Constance Stotzer | Episode 878
Currently residing in Las Vegas, Constance Stotzer graduated from California College of Arts and Crafts with a BFA and a major in sculptural ceramics. After a few years teaching special education Constance transitioned into becoming an Art Specialist in elementary school. Constance was involved with the foundation of Clay Arts Vegas, a local ceramic studio and loving clay community. Currently, Constance is a high school ceramics instructor.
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Did you start with an empty palette in terms of what you were going to be showing?
If my show doesn’t exude my absolute randomness, I had huge dreams and aspirations of a theme and what I was going to do and did not of it. Because coming off of Covid and quarantine last year as a starting first year ceramic teacher I really struggled and fighting the student’s apathy was absolutely soul-sucking last year. So not only struggling with learning all new curriculum and learning how to run my own studio I have been fighting my own depression and funk just being so drained. So trying to put the show together with the ebbs and flows of wanting to make and having the energy and mental capabilities to make work was definitely a start and stop process. I really appreciate Charlie Cummings and the fact that they asked me to be in different shows, it gave me something to focus on through Covid and quarantine and helped give me a purpose. So they saved me, my art saved me and kept me afloat.
Was it critical for you to have a year to plan for it?
I make stuff insanely slow so it was really good to have that year, to be able to have that much time to work on it.
Is it difficult to put on a show and to work full-time even though it’s in the same field? Is it a hard gig to pull off both?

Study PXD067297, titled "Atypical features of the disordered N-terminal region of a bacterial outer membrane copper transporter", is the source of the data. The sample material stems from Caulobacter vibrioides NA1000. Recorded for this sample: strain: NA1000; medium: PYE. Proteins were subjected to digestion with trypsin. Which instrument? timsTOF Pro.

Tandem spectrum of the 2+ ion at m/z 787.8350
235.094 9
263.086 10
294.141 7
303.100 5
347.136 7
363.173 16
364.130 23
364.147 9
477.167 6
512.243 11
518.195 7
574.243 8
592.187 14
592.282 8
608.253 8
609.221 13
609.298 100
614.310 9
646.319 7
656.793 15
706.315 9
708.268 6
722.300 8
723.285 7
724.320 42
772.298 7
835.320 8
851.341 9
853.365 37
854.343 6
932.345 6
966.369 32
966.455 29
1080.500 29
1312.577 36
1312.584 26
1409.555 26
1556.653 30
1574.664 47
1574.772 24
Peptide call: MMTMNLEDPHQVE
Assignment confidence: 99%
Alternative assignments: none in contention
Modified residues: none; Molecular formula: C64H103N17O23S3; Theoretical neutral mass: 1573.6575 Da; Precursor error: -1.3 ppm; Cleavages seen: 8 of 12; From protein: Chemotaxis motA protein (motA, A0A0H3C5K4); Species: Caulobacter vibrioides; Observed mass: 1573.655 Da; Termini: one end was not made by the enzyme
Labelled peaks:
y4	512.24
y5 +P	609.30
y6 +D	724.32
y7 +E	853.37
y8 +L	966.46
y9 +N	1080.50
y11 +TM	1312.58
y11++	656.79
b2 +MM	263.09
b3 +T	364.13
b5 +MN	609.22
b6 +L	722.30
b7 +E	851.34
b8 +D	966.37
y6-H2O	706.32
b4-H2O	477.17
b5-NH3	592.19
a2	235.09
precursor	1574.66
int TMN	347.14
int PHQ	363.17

I am a morning person so I like to do a lot of my work first thing in the morning and I don’t have much left of me in the afternoon, but trying to get a good chunk of time before work especially now that I leave the house at 5:30 am. is rough. So I think it is just more time adjustment and trying to make time and have the energy because by the end of my day I am just spent.
Do you see putting on a show more of a production as opposed to an event?
I don’t know. I think of it as more of an event. I had an end goal and I just needed to make the 435 pieces in the year. And I had to make a variety of sizes and I know everybody likes mugs so I tried to make mugs. If I do batch of ten I might have two or three that come out. I think I came just under the twenty mugs that I wanted to make for the show. Think about all the ones that died along the way.
How much curation comes in not because the piece failed but because it doesn’t quite meet the theme?
Yeah, I tried to have a theme, I didn’t end up with a theme. I derailed from that theme. Basically just ladies and nature stuff is the theme. I wanted to have ocean stuff and woodland creatures. I started out with more of a focus towards story-telling and with the year I was having it was a big enough fight to just make work. So my show is incredibly eclectic.
You are putting on a show and you are going to be the featured artists at a gallery. How much responsibility is on your shoulders for promoting the event?
I don’t know. I put a newsletter out as well as blasting it out on my social media. I kind of feel like that is just the norm on top of anything the gallery provides as well.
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